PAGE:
Pages Turners: Indie Bookstores Thriving in the Northeast

Reports of the death of the independent bookstore have been gravely exaggerated, to paraphrase the old Mark Twain saying. As communities and proprietors know, these welcoming spots are much more than just places to buy something to read.

“When I walk into a local bookstore, it’s my way of connecting with and supporting my community,” says Ryan Raffaelli, an assistant professor in the Organizational Behavior Unit at Harvard Business School who studies technology reemergence, which is the science of mature industries reinventing themselves. “It’s a way for the consumers to reinforce a set of values that they see as important.”

Here are six unique bookstores perfectly poised to help you find your next favorite read.

Boston: Brattle Book Shop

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With $1,000 to spend, you could fill a library or just pick up one very special first edition at this nearly 200-year-old shop. Brattle was founded in 1825 and is one of the oldest continuously operating bookstores in the country. Its creaky floorboards were very likely walked by Ralph Waldo Emerson and other members of the Massachusetts writers’ elite.

These days, under the guidance of Ken Gloss, whose family has owned the shop since 1949, Brattle is well known for an impressive inventory of more than 250,000 books, maps, prints, postcards, and ephemera. Collectors are drawn to the rare-book room for first editions and other treasures, while everyone from the Harvard Library to the FBI seeks Gloss for expert appraisals. The shop even has a podcast, covering a wide variety of topics to pique book lovers’ interest, from tracking down rare copies of the Bible to what it’s like to be an expert on Antiques Roadshow. 9 West St., Boston, 617.542.0210, brattlebookshop.com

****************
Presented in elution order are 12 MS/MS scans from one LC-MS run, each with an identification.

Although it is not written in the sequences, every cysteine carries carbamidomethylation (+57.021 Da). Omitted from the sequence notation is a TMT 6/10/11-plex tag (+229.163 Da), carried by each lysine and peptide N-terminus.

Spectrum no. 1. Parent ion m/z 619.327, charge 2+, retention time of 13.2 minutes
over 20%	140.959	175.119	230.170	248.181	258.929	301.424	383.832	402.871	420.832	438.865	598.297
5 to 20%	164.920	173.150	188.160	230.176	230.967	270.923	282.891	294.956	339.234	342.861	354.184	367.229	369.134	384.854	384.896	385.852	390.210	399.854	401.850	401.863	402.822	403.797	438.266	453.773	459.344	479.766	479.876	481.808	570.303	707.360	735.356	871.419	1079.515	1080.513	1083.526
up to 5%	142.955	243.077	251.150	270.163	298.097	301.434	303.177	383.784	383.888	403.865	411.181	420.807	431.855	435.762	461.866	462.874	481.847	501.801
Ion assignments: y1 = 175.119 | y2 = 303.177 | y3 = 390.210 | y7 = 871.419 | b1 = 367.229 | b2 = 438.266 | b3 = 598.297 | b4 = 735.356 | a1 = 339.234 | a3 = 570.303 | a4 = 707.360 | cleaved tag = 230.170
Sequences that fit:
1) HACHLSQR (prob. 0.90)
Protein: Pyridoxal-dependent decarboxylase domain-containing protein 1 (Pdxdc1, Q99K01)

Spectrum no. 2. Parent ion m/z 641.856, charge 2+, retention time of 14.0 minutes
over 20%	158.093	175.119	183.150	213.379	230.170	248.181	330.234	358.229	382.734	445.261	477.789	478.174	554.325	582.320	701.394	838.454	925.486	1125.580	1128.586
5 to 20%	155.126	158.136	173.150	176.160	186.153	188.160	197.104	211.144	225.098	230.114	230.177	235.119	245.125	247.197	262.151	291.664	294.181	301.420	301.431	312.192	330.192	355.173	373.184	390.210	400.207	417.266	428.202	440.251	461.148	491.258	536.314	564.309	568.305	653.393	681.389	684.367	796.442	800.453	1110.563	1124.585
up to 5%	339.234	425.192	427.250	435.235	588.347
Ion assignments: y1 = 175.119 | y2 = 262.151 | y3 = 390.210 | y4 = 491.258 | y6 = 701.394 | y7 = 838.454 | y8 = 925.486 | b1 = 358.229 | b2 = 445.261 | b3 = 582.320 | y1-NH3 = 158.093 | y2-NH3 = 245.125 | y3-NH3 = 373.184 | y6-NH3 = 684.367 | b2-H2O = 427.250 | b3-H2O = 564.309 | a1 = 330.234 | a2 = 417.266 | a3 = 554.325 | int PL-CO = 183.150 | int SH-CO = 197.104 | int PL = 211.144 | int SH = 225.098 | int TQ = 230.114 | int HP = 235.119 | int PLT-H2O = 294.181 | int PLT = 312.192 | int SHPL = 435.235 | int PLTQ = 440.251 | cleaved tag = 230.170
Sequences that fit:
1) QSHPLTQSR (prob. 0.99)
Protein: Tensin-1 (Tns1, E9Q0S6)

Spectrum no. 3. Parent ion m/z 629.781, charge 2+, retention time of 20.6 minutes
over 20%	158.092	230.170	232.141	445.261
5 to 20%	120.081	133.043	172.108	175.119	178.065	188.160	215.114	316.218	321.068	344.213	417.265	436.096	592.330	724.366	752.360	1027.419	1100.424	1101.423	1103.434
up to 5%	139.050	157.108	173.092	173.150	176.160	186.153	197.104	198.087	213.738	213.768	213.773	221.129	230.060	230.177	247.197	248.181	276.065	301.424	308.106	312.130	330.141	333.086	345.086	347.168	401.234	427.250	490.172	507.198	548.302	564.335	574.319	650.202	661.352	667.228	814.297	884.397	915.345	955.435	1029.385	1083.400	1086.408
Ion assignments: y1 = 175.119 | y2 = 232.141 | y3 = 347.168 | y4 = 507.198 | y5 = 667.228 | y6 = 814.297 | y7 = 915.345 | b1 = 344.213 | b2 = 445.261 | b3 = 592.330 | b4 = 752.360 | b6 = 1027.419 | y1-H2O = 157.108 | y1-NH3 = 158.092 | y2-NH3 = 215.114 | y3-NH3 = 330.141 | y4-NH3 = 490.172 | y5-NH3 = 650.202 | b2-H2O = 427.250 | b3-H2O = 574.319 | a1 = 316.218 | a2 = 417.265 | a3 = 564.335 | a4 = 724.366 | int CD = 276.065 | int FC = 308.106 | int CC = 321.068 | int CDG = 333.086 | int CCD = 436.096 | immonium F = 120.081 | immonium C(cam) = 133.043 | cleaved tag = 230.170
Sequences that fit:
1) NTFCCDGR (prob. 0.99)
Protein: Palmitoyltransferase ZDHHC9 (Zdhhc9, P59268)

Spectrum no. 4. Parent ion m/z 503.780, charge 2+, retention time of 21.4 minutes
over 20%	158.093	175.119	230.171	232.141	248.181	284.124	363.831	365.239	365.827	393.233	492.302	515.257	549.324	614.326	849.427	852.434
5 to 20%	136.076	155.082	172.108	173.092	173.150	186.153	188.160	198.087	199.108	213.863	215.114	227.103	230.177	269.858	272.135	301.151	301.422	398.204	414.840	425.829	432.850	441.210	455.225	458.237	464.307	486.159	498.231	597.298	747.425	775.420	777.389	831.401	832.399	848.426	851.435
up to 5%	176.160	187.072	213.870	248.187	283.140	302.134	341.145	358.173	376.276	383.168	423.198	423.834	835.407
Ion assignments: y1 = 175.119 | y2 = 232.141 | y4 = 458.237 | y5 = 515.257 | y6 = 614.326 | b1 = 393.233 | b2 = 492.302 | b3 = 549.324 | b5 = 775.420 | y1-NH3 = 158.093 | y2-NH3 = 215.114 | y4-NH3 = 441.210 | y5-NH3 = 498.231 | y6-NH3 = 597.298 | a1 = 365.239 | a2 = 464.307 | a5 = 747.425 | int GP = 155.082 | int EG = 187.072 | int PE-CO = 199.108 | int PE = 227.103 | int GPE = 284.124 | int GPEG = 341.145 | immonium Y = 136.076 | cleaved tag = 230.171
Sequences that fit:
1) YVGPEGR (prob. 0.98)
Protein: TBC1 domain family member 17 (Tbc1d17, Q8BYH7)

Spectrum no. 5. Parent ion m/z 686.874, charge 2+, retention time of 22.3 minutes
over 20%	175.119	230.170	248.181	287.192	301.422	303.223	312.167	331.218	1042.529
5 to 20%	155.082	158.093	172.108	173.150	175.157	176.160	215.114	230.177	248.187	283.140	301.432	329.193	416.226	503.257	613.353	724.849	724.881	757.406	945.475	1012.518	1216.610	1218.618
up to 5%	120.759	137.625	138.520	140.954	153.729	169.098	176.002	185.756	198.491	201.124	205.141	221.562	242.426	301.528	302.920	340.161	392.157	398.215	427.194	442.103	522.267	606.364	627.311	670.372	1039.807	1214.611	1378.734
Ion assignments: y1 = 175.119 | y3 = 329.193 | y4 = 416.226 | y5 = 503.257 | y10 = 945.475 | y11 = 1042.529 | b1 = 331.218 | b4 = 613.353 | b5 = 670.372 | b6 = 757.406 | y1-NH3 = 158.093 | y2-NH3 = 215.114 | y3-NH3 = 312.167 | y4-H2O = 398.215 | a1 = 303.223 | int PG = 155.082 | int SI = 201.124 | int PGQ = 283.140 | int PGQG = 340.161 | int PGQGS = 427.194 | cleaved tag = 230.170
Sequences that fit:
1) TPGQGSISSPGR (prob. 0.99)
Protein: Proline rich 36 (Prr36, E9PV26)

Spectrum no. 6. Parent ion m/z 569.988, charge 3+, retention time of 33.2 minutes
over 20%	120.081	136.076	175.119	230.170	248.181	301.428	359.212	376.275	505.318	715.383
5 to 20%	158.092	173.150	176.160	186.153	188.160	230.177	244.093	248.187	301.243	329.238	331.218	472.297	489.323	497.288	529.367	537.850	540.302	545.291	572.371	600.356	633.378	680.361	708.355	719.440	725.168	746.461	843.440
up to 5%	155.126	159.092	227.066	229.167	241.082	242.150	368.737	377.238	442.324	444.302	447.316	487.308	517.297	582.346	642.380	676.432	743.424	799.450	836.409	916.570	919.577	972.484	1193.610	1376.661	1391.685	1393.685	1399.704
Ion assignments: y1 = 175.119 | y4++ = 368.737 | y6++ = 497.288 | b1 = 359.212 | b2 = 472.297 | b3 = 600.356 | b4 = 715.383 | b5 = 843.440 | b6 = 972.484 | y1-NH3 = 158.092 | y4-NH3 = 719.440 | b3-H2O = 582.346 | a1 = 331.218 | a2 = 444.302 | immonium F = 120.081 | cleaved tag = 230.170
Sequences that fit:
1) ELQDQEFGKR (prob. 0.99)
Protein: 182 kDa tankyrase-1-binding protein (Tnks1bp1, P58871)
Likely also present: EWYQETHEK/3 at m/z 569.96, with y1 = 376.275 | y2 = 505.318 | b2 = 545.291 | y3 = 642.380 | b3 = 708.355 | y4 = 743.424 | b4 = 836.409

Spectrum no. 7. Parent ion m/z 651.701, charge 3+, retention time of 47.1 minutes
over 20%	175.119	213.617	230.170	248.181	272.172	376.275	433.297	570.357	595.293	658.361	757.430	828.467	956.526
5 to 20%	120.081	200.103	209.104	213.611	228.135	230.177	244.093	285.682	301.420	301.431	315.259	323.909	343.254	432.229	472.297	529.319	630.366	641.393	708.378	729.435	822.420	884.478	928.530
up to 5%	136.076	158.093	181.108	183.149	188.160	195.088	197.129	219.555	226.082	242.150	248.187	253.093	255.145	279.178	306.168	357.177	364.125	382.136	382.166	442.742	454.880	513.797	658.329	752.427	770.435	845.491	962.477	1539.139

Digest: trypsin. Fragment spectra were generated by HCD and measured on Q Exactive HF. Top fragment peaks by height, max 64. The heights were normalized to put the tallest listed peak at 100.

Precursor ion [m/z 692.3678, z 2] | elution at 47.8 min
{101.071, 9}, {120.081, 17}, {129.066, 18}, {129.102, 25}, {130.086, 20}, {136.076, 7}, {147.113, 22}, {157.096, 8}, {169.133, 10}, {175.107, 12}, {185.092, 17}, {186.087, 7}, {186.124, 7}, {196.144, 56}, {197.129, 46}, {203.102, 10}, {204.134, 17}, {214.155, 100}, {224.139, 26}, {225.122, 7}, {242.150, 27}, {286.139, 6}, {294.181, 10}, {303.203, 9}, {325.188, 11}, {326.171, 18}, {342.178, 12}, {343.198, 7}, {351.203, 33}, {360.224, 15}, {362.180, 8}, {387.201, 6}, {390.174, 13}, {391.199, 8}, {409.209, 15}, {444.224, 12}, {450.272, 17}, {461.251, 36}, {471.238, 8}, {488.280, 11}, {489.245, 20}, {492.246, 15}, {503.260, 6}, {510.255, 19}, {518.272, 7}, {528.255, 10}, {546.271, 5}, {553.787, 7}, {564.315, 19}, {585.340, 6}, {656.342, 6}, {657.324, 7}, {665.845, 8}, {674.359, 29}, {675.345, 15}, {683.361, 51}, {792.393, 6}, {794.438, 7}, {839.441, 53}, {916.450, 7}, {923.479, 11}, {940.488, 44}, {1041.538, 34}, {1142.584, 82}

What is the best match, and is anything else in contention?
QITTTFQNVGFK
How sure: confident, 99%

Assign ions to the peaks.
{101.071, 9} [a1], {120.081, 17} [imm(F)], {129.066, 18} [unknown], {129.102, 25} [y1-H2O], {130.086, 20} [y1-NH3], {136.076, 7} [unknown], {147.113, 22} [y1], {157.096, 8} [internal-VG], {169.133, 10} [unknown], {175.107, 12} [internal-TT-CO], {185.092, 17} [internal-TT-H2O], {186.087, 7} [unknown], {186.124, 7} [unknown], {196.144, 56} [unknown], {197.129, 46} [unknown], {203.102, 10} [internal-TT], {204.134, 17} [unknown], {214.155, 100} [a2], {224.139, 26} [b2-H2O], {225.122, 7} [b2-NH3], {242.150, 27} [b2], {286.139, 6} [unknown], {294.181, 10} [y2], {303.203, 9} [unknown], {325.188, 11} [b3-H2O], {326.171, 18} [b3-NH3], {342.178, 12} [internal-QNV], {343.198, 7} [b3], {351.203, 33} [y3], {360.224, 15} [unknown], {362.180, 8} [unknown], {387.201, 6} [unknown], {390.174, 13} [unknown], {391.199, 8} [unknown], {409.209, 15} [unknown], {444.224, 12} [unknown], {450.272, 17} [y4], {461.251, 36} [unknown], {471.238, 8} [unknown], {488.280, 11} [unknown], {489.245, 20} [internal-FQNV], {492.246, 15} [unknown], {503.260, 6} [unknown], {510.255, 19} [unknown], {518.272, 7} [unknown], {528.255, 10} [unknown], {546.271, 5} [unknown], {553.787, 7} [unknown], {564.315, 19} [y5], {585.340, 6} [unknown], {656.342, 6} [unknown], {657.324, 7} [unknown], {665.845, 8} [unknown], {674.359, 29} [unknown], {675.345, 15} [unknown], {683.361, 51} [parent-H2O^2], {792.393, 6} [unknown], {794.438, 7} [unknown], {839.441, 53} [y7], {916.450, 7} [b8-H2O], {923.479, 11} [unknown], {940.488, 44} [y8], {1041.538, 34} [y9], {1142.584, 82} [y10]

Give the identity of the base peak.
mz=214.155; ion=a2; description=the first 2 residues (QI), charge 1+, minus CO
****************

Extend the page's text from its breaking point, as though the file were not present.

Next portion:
Madison, CT: R.J. Julia Booksellers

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There is always something going on at R.J. Julia. The shop hosts about 300 events a year, with readings by everyone from chefs and debut novelists to celebrity writers like Denis Leary and Chris Colfer (the former Glee star who is also a bestselling children’s author). A community hub for 28 years, the 10,000-square-foot store spreads over two floors and has its own café, but its reach goes even further. The shop’s Authors to Schools program brings touring writers and illustrators like R.L. Stine and Kate DiCamillo into schools all over Connecticut. Owner Roxanne Coady and her experienced staff— many of whom have been with the shop for a decade or more— pride themselves on putting “the right book in every hand,” as they’re fond of saying. 768 Boston Post Rd., 203.245.3959, rjjulia.com

Niantic, CT: The Book Barn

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With about 400,000 gently used books spread over four locations in Niantic, The Book Barn is more experience than store. And this isn’t some dusty collection of unloved tomes. During the busy summer season, the shop purchases between 10,000 and 12,000 books a week, so turnover can be fast and furious. An information booth by the entrance to the main location provides directions to favorite subjects and authors, and even a brochure to guide readers through the towering stacks. Find rare out-of-print gems and bestsellers or just pet the cats roaming among the shelves and enjoy free coffee and donuts. Located just off I-95, about halfway between NewYork and Boston, the shops also host a slate of unique events, including a mural slam for young artists, a cat-rescue party, and a poetry reading and reception. Main location: 41 W. Main St., 860.739.5715, bookbarnniantic.com